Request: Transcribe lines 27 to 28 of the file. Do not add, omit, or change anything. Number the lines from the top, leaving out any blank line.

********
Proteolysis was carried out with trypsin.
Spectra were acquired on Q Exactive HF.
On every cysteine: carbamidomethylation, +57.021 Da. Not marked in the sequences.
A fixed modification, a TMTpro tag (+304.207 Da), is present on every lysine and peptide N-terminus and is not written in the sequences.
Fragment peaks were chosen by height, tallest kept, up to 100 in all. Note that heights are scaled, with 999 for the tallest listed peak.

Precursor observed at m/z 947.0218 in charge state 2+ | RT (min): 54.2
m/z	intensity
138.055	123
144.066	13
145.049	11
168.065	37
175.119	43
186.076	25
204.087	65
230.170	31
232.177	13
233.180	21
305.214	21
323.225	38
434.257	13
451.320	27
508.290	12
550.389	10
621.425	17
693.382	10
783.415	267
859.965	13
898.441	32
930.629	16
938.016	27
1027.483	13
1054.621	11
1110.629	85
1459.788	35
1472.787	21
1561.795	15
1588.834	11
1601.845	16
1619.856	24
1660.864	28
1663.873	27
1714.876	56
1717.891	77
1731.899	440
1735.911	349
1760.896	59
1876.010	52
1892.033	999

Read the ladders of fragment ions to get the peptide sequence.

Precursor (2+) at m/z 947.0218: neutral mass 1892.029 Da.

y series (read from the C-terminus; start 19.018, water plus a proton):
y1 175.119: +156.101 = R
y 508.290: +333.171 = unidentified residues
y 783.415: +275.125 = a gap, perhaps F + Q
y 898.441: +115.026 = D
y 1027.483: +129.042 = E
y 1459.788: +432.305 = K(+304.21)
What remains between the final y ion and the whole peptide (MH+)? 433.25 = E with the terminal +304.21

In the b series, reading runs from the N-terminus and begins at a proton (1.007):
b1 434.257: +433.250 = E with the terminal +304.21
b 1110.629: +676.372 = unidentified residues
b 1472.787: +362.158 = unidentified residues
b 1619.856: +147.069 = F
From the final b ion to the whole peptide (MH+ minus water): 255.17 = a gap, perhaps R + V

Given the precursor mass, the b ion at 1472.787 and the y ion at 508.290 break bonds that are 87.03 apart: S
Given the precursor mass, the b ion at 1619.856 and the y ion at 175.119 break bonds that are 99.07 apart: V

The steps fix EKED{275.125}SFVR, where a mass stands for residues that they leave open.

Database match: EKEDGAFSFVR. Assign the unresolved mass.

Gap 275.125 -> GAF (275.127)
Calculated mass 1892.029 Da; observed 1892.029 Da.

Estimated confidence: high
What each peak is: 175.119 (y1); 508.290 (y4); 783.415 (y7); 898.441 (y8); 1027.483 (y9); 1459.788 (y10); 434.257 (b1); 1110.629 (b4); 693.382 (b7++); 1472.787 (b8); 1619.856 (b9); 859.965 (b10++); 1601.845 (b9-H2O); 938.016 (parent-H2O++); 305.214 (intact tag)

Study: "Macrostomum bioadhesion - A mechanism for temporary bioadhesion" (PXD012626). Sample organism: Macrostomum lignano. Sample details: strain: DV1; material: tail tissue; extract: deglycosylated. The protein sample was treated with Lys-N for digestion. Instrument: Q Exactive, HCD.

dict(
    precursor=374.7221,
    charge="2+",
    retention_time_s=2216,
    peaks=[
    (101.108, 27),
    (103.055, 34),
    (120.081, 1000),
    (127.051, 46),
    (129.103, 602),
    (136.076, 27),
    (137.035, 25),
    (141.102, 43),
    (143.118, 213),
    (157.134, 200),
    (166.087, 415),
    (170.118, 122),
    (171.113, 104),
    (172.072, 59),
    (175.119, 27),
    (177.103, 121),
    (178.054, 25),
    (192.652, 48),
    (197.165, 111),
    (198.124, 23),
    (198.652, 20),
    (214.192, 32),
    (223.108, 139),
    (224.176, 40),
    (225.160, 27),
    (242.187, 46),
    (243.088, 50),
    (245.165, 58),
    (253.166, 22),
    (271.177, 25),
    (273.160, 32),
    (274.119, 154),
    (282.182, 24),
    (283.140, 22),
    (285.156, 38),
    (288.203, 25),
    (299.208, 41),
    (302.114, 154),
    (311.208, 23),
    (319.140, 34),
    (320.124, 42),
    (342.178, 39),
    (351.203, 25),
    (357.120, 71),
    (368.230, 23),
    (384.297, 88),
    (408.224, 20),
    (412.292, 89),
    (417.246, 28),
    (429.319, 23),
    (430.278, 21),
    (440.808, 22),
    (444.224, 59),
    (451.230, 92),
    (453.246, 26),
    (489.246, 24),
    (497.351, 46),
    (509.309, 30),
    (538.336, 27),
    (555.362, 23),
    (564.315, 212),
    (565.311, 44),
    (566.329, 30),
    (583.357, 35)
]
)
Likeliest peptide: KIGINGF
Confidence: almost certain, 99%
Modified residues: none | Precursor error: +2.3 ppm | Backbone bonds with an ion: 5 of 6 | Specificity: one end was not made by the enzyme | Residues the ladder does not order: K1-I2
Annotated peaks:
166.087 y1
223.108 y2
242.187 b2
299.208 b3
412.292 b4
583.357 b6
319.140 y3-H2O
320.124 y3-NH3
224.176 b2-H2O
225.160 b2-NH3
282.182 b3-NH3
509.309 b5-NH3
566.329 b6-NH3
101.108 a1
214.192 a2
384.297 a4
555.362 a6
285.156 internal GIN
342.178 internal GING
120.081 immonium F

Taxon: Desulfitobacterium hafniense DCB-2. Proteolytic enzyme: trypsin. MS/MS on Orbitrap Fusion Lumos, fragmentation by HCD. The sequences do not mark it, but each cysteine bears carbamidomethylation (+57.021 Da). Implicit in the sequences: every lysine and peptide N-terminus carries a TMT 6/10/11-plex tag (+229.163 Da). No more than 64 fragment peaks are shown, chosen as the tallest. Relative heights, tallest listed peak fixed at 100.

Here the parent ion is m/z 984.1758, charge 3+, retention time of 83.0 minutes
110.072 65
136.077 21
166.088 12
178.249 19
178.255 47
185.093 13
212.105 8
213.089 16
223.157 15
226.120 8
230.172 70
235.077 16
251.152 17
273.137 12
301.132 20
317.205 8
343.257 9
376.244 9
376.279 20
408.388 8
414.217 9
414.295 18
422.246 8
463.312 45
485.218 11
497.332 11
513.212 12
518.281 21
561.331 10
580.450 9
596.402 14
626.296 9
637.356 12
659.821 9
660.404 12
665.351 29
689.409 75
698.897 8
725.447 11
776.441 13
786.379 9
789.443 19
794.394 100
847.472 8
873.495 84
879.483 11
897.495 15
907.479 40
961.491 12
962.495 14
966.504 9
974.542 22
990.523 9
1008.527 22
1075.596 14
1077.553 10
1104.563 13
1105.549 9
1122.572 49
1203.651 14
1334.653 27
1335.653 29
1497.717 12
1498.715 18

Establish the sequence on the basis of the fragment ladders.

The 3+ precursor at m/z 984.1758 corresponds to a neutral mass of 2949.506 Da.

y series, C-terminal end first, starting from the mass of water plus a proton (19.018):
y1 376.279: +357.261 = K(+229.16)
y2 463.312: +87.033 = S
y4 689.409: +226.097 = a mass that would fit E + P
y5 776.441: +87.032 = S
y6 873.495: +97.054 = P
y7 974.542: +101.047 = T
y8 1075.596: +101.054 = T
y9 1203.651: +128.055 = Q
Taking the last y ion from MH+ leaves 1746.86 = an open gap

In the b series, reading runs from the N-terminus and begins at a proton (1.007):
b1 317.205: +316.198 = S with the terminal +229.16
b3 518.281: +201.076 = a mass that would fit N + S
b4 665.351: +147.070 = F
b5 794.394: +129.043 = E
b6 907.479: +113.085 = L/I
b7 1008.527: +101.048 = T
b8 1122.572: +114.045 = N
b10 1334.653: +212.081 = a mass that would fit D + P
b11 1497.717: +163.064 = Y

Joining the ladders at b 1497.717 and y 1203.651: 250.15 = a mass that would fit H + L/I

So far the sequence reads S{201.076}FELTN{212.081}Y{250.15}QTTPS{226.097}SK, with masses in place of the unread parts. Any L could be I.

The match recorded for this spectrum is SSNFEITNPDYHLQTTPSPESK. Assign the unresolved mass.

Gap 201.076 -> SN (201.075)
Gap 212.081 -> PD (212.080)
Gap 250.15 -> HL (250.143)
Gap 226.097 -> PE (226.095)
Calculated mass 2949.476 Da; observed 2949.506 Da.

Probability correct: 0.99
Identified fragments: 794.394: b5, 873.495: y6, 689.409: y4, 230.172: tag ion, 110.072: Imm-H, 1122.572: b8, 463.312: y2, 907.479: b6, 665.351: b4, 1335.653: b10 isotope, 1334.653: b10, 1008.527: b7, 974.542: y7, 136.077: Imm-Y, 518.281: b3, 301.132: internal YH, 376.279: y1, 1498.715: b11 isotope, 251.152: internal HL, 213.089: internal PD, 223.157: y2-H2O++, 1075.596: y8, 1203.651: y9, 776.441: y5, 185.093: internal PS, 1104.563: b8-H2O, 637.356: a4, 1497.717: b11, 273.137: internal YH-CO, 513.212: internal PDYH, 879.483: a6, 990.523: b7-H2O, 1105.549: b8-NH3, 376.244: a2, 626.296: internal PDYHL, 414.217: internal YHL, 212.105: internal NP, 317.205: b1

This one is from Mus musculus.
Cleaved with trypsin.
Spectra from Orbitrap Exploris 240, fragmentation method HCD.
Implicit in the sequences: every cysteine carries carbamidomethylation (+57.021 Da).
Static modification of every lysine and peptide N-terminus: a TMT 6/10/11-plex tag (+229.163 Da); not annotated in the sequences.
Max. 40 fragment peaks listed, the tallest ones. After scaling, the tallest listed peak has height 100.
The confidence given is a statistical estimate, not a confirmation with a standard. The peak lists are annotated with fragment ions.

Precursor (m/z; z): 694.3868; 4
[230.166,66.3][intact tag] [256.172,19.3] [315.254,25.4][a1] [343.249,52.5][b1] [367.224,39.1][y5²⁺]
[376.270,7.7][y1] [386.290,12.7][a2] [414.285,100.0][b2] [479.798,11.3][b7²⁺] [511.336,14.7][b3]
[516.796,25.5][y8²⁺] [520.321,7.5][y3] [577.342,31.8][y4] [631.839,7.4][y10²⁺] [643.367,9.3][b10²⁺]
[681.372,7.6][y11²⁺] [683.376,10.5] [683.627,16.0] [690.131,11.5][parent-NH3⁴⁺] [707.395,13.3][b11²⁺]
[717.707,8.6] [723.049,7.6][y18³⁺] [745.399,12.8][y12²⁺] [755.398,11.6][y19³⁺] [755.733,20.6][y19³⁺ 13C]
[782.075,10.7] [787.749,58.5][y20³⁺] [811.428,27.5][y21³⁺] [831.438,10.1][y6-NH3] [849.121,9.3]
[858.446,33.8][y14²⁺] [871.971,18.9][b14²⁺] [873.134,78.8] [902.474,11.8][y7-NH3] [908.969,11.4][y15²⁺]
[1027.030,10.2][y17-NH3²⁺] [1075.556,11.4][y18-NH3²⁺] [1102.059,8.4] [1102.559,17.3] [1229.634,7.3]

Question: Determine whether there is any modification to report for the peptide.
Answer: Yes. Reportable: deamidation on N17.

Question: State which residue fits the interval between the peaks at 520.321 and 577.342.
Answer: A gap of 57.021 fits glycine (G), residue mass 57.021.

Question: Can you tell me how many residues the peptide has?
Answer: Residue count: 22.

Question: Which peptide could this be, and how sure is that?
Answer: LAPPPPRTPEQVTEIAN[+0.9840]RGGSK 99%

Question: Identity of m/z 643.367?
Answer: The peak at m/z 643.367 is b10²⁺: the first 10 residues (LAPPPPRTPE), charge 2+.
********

859.965	13
898.441	32